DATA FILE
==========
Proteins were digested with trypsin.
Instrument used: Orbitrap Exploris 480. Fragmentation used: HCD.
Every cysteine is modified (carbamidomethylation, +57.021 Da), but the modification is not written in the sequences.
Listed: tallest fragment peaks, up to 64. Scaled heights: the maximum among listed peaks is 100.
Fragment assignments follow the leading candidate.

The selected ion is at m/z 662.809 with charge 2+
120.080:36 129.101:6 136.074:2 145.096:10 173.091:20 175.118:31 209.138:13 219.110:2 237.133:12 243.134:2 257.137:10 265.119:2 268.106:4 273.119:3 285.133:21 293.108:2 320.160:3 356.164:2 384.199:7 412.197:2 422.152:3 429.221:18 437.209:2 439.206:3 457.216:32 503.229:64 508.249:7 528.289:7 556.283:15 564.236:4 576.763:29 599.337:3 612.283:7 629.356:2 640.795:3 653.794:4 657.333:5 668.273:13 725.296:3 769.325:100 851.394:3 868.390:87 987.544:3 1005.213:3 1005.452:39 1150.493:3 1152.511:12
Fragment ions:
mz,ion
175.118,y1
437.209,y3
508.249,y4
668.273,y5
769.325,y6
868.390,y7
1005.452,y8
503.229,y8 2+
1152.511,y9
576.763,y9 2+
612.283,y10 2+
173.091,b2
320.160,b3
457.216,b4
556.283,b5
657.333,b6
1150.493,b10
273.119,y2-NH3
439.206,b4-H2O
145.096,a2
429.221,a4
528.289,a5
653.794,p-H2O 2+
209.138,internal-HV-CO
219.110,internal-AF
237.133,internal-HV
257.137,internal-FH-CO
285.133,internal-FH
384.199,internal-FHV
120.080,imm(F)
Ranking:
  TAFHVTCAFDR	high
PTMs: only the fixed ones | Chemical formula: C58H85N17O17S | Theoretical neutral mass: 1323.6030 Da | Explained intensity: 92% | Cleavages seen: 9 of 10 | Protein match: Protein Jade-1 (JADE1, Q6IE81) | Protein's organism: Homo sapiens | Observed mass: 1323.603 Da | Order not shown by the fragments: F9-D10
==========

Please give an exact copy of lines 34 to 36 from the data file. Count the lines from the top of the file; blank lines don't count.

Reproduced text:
219.110,internal-AF
237.133,internal-HV
257.137,internal-FH-CO